My love affair with romance started when at eleven I discovered a stash of my aunt’s books. After a summer holiday spent devouring them from cover to cover, I was hooked on bad boy heroes and smart heroines. An avid reader for as long as I can remember, I always knew I’d write a book of my own someday, and finally after a career spanning advertising, marketing, and social media, I finally wrote Catching London in 2017.
Amazingly, once I sat down to commit this story to paper (it lived in my head for a long time before that), it pretty much wrote itself. I’m lucky that I had plenty of personal experiences to inspire my writing – which no doubt, made the job easier.
I know what it’s like to fall head over heels in love with a badass musician, having followed my heart and my HEA halfway around the world to be with one.
I moved from my hometown of London to Sydney after a steamy holiday romance with a sexy bass player in sultry Brazil. I have toured with said badass and several bands, in Australia and overseas, and draw from the things I saw and heard during those crazy times in my novels. Twelve years, two children and a dog later, and I’m still in Sydney, and still smitten.
I just LOVED writing this book, it was so much fun! I won’t lie, I fell in (and out of) love with Arlo several times along the way, and found myself really wanting him to get his happily ever after. I especially enjoyed writing the dialogue between them. Arlo is rough and raw – he’s a musician, after all, but despite her delicate appearance, London is no wallflower. She gives as good as she gets always ready with the pithy one-liners designed to put Arlo in his place, and their interaction simmer with sexual tension each and every time.
Let’s Get To Know MV Ellis
Q: What are the top five books that have influenced your career?
A: The first romance novel I ever read was a now somewhat controversial YA classic by Liz Berry, called Easy Connection. In many ways, that book is where my road to becoming an author began. I read and reread it countless times, marvelling in the writing, the themes and the emotions it evoked in me. It’s out of print now, unfortunately, and somewhat of a collectors item, as copies are few and far between. However, somewhat serendipitously, as I submitted my final edit of Catching London to my publisher, I randomly stumbled across a copy on eBay here in Australia. It wasn’t cheap, but I had to have it – it seemed like to much of a good omen, and a fitting reward for my hard work!
The first adult romance novels were those I unearthed at my aunt’s house – they were by Virginia Andrews, Jilly Cooper, Jackie Collins and Danielle Steele – stalwarts of romance. I guess they were influential in introducing me to some of the main tropes and themes of the genre.
My first experience of being truly wowed by a book was Dickens’ A Christmas Carol. I think I would have been 8 or 9 years old. To this day I’m still a die-hard Dickens fan. I couldn’t (and still can’t) get enough of the his vivid characterisations and skill at bringing the sights, sounds and feelings of Victorian Britain to life on the page.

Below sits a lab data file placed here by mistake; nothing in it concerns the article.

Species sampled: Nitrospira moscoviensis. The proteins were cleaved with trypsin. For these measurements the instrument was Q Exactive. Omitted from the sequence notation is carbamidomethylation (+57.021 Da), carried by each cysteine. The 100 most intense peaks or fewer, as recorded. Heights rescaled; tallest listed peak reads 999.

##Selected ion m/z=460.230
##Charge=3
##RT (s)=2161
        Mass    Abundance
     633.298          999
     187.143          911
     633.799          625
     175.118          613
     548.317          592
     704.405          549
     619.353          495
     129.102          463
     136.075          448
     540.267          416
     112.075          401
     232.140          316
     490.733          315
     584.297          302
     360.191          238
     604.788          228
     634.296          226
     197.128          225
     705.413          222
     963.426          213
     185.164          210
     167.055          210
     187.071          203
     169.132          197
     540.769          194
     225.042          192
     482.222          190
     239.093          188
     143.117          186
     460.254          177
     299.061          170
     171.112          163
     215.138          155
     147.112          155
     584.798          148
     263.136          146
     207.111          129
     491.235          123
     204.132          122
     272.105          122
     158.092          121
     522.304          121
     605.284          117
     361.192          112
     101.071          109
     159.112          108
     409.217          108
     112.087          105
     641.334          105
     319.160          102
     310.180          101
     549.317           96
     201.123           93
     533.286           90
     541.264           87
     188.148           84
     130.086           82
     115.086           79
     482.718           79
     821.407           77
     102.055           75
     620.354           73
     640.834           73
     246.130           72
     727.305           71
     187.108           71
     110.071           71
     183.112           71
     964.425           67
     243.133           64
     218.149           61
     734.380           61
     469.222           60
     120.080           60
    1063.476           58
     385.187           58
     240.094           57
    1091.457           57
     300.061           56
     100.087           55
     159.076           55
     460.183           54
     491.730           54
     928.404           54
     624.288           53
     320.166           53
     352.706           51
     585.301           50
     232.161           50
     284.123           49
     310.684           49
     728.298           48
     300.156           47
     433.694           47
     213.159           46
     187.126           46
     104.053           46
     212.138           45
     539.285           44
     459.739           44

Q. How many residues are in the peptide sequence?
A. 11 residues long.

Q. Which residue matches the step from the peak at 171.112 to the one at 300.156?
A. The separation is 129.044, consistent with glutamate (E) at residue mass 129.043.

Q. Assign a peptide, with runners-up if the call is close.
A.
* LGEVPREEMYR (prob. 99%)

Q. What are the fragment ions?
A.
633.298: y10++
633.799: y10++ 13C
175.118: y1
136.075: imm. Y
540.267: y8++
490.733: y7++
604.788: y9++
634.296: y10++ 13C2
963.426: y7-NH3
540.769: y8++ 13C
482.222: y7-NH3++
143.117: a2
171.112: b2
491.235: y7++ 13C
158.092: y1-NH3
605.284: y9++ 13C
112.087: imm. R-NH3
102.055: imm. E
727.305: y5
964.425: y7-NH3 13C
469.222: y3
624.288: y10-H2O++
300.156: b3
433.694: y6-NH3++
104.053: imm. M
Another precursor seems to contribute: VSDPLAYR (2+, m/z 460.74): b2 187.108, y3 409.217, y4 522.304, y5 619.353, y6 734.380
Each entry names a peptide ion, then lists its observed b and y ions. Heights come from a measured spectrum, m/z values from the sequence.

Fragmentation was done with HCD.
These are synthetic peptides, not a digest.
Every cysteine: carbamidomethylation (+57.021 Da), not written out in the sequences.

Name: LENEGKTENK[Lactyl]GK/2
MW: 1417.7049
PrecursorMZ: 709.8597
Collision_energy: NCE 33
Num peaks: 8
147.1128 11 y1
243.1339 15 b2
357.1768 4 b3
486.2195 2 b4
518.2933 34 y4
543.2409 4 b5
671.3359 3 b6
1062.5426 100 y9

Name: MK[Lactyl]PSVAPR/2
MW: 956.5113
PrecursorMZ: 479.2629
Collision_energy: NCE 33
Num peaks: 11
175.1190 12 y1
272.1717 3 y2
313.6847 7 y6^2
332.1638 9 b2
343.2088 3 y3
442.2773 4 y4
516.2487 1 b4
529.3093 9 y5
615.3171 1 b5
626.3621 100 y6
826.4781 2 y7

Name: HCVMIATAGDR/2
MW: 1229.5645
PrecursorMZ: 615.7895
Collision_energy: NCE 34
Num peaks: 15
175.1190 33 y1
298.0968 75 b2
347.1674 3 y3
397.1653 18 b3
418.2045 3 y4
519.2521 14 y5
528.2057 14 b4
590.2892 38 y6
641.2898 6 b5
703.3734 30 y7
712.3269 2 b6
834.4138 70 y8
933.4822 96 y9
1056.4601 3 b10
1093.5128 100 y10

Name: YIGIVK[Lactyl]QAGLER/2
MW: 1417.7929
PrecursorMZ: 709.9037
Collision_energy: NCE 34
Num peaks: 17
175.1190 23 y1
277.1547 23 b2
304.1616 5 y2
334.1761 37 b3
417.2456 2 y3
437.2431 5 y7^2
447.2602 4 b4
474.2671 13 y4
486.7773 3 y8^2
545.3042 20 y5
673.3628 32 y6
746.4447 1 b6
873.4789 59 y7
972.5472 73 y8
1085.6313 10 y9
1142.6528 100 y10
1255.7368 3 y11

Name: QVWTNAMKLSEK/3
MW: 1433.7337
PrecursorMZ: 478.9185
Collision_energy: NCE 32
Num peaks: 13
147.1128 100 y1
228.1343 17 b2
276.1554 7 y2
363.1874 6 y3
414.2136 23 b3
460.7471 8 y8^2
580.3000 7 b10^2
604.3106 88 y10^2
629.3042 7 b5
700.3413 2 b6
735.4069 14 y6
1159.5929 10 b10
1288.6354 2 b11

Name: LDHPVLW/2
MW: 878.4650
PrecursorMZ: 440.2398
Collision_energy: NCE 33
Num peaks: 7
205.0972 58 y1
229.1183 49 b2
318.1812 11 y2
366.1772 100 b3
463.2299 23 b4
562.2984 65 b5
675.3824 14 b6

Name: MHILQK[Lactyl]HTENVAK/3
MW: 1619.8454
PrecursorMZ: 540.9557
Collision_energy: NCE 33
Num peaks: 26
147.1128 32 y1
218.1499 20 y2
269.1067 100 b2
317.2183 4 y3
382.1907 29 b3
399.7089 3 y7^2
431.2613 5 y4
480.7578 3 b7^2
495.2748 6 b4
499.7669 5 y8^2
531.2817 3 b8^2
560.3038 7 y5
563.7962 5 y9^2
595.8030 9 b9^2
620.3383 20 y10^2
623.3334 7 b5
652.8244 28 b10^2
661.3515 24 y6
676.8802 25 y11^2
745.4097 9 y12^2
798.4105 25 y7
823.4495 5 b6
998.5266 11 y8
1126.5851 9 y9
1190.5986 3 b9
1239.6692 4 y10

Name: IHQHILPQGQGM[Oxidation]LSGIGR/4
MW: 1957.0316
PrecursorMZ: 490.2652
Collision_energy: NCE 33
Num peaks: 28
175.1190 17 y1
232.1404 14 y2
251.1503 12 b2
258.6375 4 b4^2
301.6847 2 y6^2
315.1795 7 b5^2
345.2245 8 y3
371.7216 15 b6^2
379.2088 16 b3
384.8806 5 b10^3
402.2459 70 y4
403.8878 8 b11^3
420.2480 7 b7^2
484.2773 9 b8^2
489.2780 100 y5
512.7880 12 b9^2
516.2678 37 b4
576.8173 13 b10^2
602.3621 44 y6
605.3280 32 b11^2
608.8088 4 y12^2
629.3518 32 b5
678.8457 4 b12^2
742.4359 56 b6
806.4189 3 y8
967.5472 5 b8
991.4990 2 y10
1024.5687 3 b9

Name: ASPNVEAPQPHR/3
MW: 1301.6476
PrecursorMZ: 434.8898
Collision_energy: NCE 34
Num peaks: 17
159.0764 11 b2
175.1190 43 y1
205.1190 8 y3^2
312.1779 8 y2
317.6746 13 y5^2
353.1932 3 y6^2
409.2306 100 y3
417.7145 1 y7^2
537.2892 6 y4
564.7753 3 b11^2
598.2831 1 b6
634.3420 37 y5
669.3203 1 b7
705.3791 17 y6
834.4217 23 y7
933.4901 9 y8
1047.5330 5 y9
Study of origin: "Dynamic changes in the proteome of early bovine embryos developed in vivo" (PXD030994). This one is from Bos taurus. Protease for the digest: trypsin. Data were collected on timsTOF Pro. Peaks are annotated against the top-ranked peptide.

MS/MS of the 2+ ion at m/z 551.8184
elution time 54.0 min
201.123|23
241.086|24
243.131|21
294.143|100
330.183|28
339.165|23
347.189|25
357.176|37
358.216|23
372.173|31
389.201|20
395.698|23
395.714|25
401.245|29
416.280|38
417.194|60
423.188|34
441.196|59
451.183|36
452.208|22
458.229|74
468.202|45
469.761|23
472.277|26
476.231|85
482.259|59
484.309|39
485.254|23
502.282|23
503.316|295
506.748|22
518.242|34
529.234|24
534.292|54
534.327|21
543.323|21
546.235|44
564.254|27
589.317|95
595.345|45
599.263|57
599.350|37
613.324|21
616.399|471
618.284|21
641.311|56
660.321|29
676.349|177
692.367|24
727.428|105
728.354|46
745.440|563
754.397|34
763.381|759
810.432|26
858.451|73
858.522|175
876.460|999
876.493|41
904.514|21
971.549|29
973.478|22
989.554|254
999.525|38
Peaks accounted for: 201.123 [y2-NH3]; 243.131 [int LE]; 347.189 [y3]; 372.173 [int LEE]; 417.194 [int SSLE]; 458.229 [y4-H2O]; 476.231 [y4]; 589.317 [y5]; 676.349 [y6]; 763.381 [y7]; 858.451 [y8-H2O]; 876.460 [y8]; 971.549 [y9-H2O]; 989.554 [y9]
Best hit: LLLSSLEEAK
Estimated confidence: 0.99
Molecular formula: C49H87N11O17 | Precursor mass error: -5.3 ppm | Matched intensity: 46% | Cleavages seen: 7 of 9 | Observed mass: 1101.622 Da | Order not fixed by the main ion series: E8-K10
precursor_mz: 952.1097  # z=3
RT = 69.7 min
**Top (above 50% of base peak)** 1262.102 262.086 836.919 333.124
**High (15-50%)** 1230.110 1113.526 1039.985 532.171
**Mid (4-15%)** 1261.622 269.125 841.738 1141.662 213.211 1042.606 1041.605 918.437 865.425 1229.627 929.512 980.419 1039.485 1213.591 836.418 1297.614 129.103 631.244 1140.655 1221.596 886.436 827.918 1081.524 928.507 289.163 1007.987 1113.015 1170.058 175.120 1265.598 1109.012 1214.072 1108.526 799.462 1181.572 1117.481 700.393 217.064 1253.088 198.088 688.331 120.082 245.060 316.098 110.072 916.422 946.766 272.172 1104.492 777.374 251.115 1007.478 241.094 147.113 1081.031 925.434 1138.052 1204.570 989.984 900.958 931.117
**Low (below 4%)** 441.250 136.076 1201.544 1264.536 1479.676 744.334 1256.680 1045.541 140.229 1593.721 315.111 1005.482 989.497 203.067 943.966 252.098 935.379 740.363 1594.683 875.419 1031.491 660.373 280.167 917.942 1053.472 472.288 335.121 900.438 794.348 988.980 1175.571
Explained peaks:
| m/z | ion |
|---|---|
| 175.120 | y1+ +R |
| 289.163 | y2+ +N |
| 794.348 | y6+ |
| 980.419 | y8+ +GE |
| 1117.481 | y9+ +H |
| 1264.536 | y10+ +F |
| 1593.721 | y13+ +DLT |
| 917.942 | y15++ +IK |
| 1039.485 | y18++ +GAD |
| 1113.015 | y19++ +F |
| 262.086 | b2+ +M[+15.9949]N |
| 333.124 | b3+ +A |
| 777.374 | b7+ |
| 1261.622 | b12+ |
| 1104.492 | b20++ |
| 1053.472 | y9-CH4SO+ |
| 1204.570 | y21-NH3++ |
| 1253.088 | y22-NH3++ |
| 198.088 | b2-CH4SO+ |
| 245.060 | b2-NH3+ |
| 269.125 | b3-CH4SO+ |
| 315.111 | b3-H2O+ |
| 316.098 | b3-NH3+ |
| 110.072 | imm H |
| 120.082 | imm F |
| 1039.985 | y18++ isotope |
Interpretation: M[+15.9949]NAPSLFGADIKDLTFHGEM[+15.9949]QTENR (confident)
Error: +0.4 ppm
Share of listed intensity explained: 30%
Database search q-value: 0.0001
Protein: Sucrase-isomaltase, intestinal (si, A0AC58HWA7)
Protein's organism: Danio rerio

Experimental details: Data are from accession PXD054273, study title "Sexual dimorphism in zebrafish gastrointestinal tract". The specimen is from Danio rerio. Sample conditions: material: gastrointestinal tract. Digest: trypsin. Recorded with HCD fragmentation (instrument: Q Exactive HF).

Other than that, all of the books I have read have left something with me, and influenced me in some way, especially my favourites.
Q: If you could go back in time before you published your first book, what advice would you give yourself about publishing?
A: Although this is my first book, amazingly, once I sat down to commit this story to paper (it lived in my head for a long time before that), it pretty much wrote itself. I’m lucky that I had plenty of personal experiences to inspire my writing – which no doubt, made the job easier. I decided to just throw caution to the wind and jump in feet first with no real planing. It kind of felt like a case of “now or never,” and I didn’t want to spend time planning and lose the momentum to actually write the book.
With hindsight, though I don’t regret just getting the novel written, I can definitely see the potential benefits of doing a bit more planning upfront, so this would probably be my advice to the former me: take time to plan, it will save time in the long run.
I’m road testing the more planned approach this time around, especially as I will now be writing to deadlines for the first time. Now that Catching London is complete and ready for release, I am focusing on plotting and planning my second novel, and have done some early stage chapter outlines. At the end of this process I’ll decide what method (or combination of methods) works best moving forwards.
One thing I’m learning is that the whole process is trial and error – you can’t expect to nail every aspect of it first time around, but as long as you learn from your “mistakes,” they’re all worth it in the end!